Let me introduce myself.
My name’s Elaine, and I have been working as part of the Three Brothers family for almost 4 years. I work at the Braeswood store, and I am majoring in Sales and Marketing. During the Christmas season I was folding pie boxes with Janice and talking with her about my future. When she learned what my major was she said, “Great! You can learn to do some of the things that I do.” So, that is how you find me talking to you over the counter and now through my own Three Brothers Bakery blog.
My journey here began when I was 17; so, I guess you could say I grew up in the business. Throughout my time here I have developed irreplaceable friendships with my coworkers. Amidst all of my experiences here, the most lasting impressions come from the conversations I have had with our loyal customers.
You see, at Three Brothers the employees and customers develop a unique relationship. Each employee has at least one regular (customer), and these regulars who start out as just customers become so much more. The customer’s let us into their lives and we get to know each other. Even after four years, it brightens my day each time I see one of my regulars walk through our doors. It may sound sappy, but our customers aren’t just customers, they’re part of the family and that’s the honest truth.
My first regular was a wonderful older man named Jim. Jim would only come in on Saturdays to purchase two French bread loafs; always sliced, with no holes (a reference to the cell structure of the bread). The first item on my agenda after opening the store was to set aside Jim’s order and tape a piece of paper to it that read, “Jim’s Bread”. Throughout the two-year period that Jim was my regular we became good friends, I even ran into him at the local supermarket.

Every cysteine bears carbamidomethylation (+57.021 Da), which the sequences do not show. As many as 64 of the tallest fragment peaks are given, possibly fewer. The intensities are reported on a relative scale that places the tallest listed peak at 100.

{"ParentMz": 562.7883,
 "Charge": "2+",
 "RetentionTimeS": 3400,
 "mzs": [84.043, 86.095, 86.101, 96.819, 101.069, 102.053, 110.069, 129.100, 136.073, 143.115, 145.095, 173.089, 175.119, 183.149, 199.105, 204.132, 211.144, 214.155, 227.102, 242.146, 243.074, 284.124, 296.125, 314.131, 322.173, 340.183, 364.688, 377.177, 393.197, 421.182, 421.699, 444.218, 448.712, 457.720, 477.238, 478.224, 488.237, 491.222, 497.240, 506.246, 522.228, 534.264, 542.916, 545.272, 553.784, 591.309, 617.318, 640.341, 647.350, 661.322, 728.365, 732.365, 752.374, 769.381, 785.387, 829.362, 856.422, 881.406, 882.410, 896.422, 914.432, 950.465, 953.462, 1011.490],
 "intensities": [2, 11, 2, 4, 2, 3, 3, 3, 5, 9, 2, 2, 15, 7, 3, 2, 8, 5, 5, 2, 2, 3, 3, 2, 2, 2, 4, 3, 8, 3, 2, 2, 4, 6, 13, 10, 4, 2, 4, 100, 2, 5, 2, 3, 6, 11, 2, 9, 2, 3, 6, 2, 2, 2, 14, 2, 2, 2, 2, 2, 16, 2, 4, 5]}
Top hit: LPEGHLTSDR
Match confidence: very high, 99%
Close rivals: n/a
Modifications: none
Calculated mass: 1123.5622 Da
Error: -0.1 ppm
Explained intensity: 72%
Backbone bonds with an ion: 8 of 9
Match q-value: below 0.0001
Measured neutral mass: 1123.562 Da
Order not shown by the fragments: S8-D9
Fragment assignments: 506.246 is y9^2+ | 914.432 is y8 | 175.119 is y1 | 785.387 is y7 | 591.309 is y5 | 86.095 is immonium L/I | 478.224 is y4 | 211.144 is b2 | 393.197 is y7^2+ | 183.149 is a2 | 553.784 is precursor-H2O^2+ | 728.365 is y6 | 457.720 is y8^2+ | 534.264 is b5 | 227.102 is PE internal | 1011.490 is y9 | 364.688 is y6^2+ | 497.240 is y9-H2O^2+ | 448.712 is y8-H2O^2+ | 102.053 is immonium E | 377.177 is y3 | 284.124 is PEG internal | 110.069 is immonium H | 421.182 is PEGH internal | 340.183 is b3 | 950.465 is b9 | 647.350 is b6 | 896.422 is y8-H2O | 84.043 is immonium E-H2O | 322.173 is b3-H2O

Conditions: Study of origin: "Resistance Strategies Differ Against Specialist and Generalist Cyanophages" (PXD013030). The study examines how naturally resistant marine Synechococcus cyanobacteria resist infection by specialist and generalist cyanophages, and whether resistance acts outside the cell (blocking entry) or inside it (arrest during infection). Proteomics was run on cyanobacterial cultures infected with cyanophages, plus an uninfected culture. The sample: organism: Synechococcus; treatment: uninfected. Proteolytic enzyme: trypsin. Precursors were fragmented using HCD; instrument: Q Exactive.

When Jim picked up his order around noon, he always asked how my week had been, and thanked me for putting his order together before leaving. He even insisted on calling every Saturday morning around nine to put in his order, despite me telling him countless times that he didn’t need to go to the trouble. I suppose this was just his way of being polite, and it warmed my heart.
Then, one Saturday morning Jim never called. I thought to myself, “Ha! Finally, he knows that he doesn’t have to call after two years!” But this wasn’t the case. In fact, Jim had passed away. His son called and told me the horrible news, and informed me that he would still be coming to pick up the bread.
When Jim’s son came in we introduced ourselves and I offered my condolences. After chatting he tried to hand me a five dollar bill for the bread, but I couldn’t let him do that. I told him, “This one’s on me”. Then we had a short spirited debate over who would pay before he accepted my offer; like father like son I suppose. Amidst this we came to the conclusion that he would still pick up the bread every Sunday for his mother, like Jim had done and the ticket would still read “Jim’s Bread”.
To this day every Saturday morning I continue to set aside two French loafs, sliced with no holes.
Dedicated to Jim.